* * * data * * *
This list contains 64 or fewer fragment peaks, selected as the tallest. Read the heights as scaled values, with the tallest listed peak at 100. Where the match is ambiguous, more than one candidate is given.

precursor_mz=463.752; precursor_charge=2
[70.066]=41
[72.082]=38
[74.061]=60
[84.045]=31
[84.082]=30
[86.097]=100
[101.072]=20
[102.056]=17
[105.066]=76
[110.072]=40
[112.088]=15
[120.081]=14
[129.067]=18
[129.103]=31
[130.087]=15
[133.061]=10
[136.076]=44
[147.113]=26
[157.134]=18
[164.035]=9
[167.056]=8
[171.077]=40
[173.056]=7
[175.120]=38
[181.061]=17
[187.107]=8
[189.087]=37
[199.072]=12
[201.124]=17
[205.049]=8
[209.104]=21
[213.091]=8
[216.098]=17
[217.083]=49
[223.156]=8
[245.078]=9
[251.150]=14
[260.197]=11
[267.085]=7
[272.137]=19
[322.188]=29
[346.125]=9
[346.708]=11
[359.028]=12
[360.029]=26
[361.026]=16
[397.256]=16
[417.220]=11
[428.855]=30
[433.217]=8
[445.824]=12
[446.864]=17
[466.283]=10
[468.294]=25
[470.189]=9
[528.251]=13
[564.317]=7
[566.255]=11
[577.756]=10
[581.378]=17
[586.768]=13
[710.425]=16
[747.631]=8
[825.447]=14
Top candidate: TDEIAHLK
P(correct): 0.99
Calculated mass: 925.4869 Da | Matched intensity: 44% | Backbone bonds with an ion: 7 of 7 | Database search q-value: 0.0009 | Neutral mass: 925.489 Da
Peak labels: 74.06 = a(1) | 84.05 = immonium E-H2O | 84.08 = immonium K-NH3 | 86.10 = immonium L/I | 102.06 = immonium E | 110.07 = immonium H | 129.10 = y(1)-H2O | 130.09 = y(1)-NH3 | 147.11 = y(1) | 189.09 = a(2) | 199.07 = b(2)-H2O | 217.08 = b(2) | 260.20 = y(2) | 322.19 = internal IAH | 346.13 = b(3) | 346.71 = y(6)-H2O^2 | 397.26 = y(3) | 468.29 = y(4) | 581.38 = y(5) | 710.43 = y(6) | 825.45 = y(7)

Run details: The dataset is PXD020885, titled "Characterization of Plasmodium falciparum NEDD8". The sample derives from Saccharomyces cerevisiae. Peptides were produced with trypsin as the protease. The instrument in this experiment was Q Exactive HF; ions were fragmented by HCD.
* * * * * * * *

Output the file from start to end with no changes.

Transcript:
This list contains 64 or fewer fragment peaks, selected as the tallest. Read the heights as scaled values, with the tallest listed peak at 100. Where the match is ambiguous, more than one candidate is given.

precursor_mz=463.752; precursor_charge=2
[70.066]=41
[72.082]=38
[74.061]=60
[84.045]=31
[84.082]=30
[86.097]=100
[101.072]=20
[102.056]=17
[105.066]=76
[110.072]=40
[112.088]=15
[120.081]=14
[129.067]=18
[129.103]=31
[130.087]=15
[133.061]=10
[136.076]=44
[147.113]=26
[157.134]=18
[164.035]=9
[167.056]=8
[171.077]=40
[173.056]=7
[175.120]=38
[181.061]=17
[187.107]=8
[189.087]=37
[199.072]=12
[201.124]=17
[205.049]=8
[209.104]=21
[213.091]=8
[216.098]=17
[217.083]=49
[223.156]=8
[245.078]=9
[251.150]=14
[260.197]=11
[267.085]=7
[272.137]=19
[322.188]=29
[346.125]=9
[346.708]=11
[359.028]=12
[360.029]=26
[361.026]=16
[397.256]=16
[417.220]=11
[428.855]=30
[433.217]=8
[445.824]=12
[446.864]=17
[466.283]=10
[468.294]=25
[470.189]=9
[528.251]=13
[564.317]=7
[566.255]=11
[577.756]=10
[581.378]=17
[586.768]=13
[710.425]=16
[747.631]=8
[825.447]=14
Top candidate: TDEIAHLK
P(correct): 0.99
Calculated mass: 925.4869 Da | Matched intensity: 44% | Backbone bonds with an ion: 7 of 7 | Database search q-value: 0.0009 | Neutral mass: 925.489 Da
Peak labels: 74.06 = a(1) | 84.05 = immonium E-H2O | 84.08 = immonium K-NH3 | 86.10 = immonium L/I | 102.06 = immonium E | 110.07 = immonium H | 129.10 = y(1)-H2O | 130.09 = y(1)-NH3 | 147.11 = y(1) | 189.09 = a(2) | 199.07 = b(2)-H2O | 217.08 = b(2) | 260.20 = y(2) | 322.19 = internal IAH | 346.13 = b(3) | 346.71 = y(6)-H2O^2 | 397.26 = y(3) | 468.29 = y(4) | 581.38 = y(5) | 710.43 = y(6) | 825.45 = y(7)

Run details: The dataset is PXD020885, titled "Characterization of Plasmodium falciparum NEDD8". The sample derives from Saccharomyces cerevisiae. Peptides were produced with trypsin as the protease. The instrument in this experiment was Q Exactive HF; ions were fragmented by HCD.